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Supreme Court Will Review Abortion Drug Cases

Thomas Messner and Chuck Donovan  

Today the U.S. Supreme Court announced it will review two cases where the government is trying to force Christian-owned businesses to provide health care coverage that includes abortion-inducing drugs.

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Hopeful Signs in Contraceptive Mandate Cases

Nadja Wolfe  

Last month, courts reviewed two requests for preliminary injunctions against the contraception mandate of the Affordable Care Act (ACA).  That is, two businesses which do not fit the exemption rules but whose owners object to the mandate for moral and religious reasons will not have to pay the fines they would otherwise be responsible for while the case is being heard in full.  Under the ACA, the fine for having a non-compliant group health care package is $100 per day per employee.[1]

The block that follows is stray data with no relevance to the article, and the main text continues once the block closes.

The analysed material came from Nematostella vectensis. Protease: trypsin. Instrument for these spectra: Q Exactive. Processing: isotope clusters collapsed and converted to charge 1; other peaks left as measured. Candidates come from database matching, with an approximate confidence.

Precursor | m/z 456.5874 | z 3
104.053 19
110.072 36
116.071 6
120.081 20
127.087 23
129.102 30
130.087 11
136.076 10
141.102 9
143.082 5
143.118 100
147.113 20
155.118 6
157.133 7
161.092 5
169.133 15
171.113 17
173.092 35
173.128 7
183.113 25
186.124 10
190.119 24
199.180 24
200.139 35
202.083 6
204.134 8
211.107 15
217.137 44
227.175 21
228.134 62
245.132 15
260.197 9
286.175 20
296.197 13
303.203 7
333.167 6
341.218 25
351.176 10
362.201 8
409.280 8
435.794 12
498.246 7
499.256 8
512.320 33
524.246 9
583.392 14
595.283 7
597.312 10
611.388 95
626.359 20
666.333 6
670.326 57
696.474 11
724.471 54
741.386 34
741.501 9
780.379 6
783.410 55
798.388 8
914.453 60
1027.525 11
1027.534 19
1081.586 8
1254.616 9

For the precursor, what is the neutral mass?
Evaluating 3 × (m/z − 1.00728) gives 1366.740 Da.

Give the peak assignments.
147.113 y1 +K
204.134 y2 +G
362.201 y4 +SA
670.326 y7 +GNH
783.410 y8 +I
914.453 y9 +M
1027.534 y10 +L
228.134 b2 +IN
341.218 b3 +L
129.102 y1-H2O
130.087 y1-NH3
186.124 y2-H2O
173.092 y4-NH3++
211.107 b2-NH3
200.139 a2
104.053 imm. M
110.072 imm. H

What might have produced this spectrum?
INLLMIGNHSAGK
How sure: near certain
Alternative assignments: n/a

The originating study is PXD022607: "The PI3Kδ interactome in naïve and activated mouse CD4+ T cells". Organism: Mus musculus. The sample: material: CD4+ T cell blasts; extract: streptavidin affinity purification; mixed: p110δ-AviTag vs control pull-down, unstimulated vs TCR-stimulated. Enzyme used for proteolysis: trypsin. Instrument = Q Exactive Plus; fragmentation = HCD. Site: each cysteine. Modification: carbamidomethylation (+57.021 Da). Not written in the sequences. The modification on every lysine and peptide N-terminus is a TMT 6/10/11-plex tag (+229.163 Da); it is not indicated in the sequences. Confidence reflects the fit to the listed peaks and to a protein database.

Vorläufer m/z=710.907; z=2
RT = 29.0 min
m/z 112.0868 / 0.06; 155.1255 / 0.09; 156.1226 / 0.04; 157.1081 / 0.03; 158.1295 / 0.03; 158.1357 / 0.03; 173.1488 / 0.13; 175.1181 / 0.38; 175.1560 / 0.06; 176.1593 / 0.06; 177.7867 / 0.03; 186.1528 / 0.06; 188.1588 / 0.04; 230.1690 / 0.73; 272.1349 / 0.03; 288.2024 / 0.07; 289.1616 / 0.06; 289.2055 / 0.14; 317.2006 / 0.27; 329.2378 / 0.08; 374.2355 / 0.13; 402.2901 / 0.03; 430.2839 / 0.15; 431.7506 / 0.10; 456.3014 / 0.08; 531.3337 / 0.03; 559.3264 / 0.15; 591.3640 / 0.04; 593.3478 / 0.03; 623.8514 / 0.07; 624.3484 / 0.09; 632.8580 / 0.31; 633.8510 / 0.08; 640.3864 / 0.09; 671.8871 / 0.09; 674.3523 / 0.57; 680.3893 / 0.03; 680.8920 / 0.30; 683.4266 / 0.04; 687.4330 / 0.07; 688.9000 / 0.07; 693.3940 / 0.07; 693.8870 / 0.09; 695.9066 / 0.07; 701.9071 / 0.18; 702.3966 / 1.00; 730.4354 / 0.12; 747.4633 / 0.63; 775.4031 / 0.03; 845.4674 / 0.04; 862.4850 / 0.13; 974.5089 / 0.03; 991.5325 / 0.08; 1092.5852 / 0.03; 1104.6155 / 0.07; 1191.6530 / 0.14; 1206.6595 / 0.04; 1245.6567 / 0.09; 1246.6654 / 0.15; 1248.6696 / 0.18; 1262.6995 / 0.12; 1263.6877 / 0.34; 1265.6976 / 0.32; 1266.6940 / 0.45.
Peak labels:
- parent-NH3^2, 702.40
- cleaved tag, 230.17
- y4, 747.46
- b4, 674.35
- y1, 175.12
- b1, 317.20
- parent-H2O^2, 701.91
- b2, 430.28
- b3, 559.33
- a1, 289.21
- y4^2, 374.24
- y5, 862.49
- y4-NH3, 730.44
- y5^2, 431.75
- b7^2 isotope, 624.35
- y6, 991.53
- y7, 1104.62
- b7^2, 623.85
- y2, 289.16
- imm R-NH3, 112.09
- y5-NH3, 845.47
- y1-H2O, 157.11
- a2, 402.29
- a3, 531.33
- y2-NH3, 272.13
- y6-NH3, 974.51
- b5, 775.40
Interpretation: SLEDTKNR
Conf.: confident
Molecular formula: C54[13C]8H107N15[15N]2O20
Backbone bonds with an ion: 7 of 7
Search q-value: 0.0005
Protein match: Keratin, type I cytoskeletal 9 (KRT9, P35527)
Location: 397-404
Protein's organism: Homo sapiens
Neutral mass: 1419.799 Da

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Pregnancy, Preventive Services and Cost Saving: An Ethical and Economic Mirage

Charlotte Lozier Institute  

Download PDF here: ANPRM Report

Pregnancy, Preventive Services and Cost Savings: An Ethical and Economic Mirage